It might be forgivable if student walkers were overlooked, or just an afterthought. That’s not the case. They were specifically considered and the general consensus was to ignore them. It was a conscious decision to save money on initial land costs.

Being smart with limited resources can go a long way. What do you think it’ll cost the district now that it’ll have to provide a bus option for every single middle-school kid on the sprawling east side? Imagine the cost reductions of having 25% to 50% of students within walking distance. Not to mention the savings of having our children share outdoor faculty or our faculty sharing parking lots; both of which are currently over-supplied (If you’re interested in reading more, I recommend checking out: “Subsidizing Inefficiency”).

We must consider alternatives because not even the most fearless 13 year old boy would trek thissidewalk-less highway intersection (the new site has an impressively low “2″ Walk Score).

Let’s stop and reevaluate. Let’s assess what’s really important in our community. Building an over-sized school on over-sized road on an over-sized parcel strikes me as irresponsible. We need to return to a neighborhood model. We need to find the locations that don’t need a Safe Routes to School grants and build there. The places we are collectively building are places that our children hate. They’re inhuman, disregard our existing neighborhoods, cost us more money and unnecessarily burden parents.

Let’s make a change. 

Should The Dorothy Day Center Relocate?

Posted by: Nathaniel Hood Updated: January 6, 2014 - 12:08 PM

“I hate being reminded how unequal things are in this city that I love. I hate that I’m forced to confront how little I’m doing about it. And I hate what my lack of generosity says about me, especially on the days I stop at the Starbucks one block down for a $2.15 tea.” – Amanda Erickson, Atlantic Cities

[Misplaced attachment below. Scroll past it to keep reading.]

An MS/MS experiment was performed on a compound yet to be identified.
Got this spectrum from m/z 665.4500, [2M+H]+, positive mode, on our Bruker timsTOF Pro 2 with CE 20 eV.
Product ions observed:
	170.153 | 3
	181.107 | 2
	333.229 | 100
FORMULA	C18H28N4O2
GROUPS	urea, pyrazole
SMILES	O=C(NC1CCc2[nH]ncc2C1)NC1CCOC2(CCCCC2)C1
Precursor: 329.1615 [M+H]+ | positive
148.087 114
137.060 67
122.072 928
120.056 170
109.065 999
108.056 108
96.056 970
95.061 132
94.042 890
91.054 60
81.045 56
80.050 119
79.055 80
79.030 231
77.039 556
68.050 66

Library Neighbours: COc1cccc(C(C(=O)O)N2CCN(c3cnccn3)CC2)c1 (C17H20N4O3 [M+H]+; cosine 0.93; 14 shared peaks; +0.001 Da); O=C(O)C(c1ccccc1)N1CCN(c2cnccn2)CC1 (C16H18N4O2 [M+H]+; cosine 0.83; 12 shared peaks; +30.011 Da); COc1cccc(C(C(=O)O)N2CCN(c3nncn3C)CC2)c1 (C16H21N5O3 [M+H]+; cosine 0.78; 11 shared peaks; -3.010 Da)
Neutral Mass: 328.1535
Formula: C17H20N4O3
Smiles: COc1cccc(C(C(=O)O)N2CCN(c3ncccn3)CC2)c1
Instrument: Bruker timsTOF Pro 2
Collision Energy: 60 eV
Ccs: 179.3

A few years ago, I worked at the Holiday Inn on West 7th St. in St. Paul, about a block away from the Dorothy Day Center. I operated the shuttle van – weddings, hockey games, college visits, bar-hopping, etc.. From short cuts to scenic routes, I learned the local landscape of where to take people, and equally as important, where not to take people.

Half of the job was giving directions, and wanting each visitor have a positive experience, I intentionally gave walking directions that detoured Dorothy Day. It wasn’t uncommon for 40 to 50 homeless people to be sitting, loitering, or sleeping outside at any given time; and having people in their Sunday best walk past made-shift sidewalk sleeping bags on a stroll to a live-recording of ‘A Prairie Home Companion‘ or the Children’s Museum made people very, veryuncomfortable.

More times than not, the place would make me feel uncomfortable too. It’d often spill out over into the hotel lobby. Homeless people would sneak into the lobby bathroom, and it was not a rare occurrence that I’d have to stop someone from washing their armpits out in the sink. One homeless man defecated on the floor. That, and it was always battle to stop panhandlers at the front entrance. Police calls, while not commonplace, weren’t exactly rare.

It was a constant battle that I found it endlessly annoying, and I think the Downtown St. Paul community feels exactly the same way.

Here’s the elephant in the room: the Dorothy Day Center is a “gift and a curse”. It provides much needed services: hot meals, health services and a temporary bed for those most in need. Yet, it is viewed by most as an uncomfortable eyesore and an impediment to downtown development.